Samsung Galaxy S20 Ultra S20 Plus S20

A data company called M Science gave PC Mag some research-based information on how 5G smartphones are doing so far in the United States. Although the report shows that 5G phones are doing pretty well right now, a side-effect of the report is suggesting just how poor Samsung Galaxy S20 sales could be.

The reports suggest that Samsung Galaxy S20 sales are about 50% lower than those for the Samsung Galaxy S10 series when you compare the first seven weeks of sales for the two smartphone lines. What’s worse is that Galaxy S10 sales were already weaker than sales for the Samsung Galaxy S9 family, which should come as bad news for Samsung.

Check out the chart below, which is based on estimates from M Science (meaning these are not official sales numbers and should be seen as projections only):

Samsung Galaxy S20 Sales Estimates 2020PC Mag

The chart suggests that the second week of availability is the peak for sales of Samsung’s flagship Galaxy S line. However, the Samsung Galaxy S20 sales peak so far is less than half that of the Galaxy S10 line and far, far lower than the peak of the Galaxy S9 series.

With the COVID-19 pandemic wreaking havoc on the economy here in the US (and globally), Samsung seemingly has an easy way to explain these low estimates for Samsung Galaxy S20 sales. However, that second-week peak for the Galaxy S20 line came well before the pandemic became a real problem here in the US. In other words, Galaxy S20 sales would have likely been very low regardless of the pandemic, at least when it comes to M Science’s projections.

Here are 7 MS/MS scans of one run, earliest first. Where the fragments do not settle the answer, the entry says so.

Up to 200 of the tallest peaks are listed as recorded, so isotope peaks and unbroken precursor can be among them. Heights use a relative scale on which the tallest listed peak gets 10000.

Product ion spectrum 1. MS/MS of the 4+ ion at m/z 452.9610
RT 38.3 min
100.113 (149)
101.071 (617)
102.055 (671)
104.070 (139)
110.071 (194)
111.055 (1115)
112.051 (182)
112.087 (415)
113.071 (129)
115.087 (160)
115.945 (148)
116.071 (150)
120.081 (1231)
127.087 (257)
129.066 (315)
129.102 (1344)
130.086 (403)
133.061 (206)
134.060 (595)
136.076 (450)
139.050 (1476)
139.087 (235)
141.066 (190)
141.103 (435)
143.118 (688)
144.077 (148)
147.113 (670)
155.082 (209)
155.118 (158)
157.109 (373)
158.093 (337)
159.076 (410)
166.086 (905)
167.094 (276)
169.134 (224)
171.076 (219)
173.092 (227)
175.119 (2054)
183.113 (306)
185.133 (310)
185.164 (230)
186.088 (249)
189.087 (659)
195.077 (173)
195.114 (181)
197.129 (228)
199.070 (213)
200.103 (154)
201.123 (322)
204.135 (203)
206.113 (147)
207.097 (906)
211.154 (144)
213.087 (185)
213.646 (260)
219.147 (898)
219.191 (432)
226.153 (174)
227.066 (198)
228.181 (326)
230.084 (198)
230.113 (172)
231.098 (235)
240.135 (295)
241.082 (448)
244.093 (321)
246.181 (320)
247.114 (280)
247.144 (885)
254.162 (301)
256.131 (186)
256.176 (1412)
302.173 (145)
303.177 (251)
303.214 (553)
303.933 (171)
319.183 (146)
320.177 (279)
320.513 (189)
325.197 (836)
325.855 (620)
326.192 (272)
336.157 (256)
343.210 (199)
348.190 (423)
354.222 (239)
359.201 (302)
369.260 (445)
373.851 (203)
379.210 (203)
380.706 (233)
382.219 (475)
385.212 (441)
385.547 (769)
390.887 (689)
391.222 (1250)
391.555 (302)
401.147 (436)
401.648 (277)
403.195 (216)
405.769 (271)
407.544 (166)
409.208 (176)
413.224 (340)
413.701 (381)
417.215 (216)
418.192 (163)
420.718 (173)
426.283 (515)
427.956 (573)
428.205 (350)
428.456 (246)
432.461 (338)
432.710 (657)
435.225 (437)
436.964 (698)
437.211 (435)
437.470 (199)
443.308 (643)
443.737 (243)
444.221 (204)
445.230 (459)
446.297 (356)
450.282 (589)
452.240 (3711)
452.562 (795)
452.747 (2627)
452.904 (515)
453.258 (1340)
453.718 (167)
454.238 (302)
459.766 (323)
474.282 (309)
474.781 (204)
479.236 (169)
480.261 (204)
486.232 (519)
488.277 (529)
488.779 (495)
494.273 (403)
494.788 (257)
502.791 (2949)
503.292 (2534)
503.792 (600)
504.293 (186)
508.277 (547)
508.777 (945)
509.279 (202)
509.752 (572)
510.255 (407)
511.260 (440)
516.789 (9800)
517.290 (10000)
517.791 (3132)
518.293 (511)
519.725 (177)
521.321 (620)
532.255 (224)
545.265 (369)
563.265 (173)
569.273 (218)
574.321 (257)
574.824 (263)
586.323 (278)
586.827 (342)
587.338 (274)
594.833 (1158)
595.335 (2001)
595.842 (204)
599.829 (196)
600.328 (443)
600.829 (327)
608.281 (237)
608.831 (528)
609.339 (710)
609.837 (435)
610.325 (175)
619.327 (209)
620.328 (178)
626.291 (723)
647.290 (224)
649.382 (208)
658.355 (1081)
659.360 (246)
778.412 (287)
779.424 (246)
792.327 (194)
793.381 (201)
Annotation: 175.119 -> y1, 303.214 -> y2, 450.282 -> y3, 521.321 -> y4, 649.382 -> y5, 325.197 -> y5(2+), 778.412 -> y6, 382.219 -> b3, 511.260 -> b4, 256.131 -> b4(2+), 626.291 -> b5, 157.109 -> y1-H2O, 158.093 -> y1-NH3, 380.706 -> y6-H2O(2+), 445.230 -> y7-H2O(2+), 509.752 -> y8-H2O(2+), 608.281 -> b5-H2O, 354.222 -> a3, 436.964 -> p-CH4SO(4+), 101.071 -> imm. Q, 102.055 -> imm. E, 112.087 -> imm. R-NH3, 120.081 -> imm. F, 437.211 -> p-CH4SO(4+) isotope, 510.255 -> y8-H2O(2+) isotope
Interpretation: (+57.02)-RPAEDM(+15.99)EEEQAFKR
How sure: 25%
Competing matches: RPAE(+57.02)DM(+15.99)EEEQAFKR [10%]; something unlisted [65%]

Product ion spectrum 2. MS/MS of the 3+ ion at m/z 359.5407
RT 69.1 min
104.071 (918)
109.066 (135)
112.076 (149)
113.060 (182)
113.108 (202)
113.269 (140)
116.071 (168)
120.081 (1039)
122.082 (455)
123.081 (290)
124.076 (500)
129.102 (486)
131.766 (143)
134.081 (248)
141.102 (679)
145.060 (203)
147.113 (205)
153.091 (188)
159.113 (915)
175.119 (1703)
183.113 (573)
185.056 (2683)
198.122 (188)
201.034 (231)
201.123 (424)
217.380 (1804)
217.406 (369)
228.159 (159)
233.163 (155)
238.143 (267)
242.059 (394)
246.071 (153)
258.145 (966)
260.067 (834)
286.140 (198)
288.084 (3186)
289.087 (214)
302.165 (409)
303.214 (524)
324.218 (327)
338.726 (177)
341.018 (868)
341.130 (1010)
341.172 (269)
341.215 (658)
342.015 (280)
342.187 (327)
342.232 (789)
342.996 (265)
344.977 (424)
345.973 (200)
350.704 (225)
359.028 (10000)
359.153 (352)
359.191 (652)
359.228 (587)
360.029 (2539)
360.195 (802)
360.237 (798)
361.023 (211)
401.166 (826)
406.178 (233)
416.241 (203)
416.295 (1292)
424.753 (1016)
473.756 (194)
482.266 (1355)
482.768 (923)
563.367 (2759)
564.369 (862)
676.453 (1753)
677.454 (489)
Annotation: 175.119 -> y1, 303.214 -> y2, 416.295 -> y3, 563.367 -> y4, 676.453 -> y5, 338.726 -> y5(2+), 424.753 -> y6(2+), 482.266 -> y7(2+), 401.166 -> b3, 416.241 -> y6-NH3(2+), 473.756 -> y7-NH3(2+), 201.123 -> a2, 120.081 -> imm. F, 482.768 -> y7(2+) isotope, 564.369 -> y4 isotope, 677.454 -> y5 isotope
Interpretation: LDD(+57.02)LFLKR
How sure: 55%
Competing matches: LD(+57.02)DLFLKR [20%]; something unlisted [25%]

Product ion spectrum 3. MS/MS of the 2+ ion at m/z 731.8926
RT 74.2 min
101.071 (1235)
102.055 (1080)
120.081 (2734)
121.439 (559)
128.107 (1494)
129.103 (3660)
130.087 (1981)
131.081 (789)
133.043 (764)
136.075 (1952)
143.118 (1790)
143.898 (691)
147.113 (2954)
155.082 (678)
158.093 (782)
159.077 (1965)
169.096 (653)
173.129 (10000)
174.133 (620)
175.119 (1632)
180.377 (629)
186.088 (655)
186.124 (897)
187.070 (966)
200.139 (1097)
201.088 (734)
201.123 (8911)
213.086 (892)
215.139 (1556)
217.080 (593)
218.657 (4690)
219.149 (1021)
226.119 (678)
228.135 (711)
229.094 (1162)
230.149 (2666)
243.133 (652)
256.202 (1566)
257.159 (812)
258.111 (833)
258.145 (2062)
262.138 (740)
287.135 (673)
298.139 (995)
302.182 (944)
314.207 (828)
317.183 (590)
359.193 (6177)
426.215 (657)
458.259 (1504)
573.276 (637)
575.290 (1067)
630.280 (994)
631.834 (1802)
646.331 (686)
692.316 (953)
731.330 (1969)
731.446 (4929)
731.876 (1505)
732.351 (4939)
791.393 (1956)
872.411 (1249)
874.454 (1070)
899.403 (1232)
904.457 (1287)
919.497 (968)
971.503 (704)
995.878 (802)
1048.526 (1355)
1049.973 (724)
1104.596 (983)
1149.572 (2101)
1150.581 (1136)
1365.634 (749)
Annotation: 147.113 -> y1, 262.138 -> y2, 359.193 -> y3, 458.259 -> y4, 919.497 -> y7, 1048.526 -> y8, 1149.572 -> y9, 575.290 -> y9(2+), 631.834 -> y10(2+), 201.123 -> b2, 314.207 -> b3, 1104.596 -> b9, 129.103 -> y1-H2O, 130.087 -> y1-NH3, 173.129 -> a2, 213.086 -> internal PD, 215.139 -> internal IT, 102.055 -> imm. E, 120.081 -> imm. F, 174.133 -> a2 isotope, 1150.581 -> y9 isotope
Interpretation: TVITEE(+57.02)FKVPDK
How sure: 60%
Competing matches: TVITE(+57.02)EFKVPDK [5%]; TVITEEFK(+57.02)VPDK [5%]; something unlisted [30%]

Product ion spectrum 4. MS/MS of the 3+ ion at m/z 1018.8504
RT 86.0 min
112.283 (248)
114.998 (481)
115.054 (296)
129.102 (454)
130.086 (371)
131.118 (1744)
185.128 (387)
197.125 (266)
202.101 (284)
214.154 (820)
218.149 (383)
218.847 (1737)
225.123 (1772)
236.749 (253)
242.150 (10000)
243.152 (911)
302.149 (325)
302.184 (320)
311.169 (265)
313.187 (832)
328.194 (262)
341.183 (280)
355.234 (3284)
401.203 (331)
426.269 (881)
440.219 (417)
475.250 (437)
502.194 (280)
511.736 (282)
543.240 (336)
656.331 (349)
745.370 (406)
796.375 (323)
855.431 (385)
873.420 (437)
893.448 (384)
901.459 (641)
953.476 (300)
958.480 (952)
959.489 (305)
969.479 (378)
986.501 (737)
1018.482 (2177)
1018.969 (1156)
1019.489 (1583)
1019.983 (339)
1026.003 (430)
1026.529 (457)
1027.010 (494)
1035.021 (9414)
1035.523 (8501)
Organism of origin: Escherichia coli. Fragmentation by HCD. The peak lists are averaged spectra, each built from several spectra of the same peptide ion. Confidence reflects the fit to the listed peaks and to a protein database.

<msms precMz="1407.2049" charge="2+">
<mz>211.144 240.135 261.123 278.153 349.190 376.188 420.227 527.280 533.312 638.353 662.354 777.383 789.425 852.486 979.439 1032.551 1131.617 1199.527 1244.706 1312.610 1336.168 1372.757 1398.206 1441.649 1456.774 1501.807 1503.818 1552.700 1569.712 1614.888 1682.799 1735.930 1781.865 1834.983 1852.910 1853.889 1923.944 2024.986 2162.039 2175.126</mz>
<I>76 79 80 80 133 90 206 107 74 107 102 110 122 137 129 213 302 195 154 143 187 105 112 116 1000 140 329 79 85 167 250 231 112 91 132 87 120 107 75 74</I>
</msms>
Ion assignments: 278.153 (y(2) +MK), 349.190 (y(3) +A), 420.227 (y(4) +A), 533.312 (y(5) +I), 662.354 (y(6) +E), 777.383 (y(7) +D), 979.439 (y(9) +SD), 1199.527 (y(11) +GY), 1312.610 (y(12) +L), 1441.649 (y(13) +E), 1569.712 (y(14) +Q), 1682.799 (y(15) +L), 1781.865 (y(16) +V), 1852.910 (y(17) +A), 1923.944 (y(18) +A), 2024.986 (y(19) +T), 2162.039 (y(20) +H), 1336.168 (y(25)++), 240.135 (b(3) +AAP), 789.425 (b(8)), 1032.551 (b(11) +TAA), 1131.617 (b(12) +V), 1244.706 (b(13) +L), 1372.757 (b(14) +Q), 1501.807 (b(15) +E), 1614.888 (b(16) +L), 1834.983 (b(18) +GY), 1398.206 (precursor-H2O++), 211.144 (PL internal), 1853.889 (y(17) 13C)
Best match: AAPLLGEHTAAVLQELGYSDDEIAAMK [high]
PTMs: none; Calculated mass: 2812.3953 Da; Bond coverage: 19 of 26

Samsung Galaxy S20 sales estimates: Why so low?

Now, there are lots of theories why Samsung Galaxy S20 sales might be this low. The most obvious theory is that the line is simply too expensive. With the lowest-priced variant costing $999 — and the Galaxy S20 Ultra coming in at a jaw-dropping $1,400 at the minimum — the Galaxy S line is now off-limits to the majority of smartphone buyers in the US.

Another theory is that people don’t see the benefit of buying a new 5G-ready phone when 5G networks are so rare. Yet another theory is that the new designs of the phone aren’t appealing to consumers, with the removal of the headphone jack being part of that.

It could be all of these mixed together. Either way, though, this data paints a very bleak picture of what Samsung Galaxy S20 sales could potentially be.

Did you buy a Galaxy S20 phone? If so, what made you buy? If not, why didn’t you buy? Hit up the poll below and then sound off in the comments.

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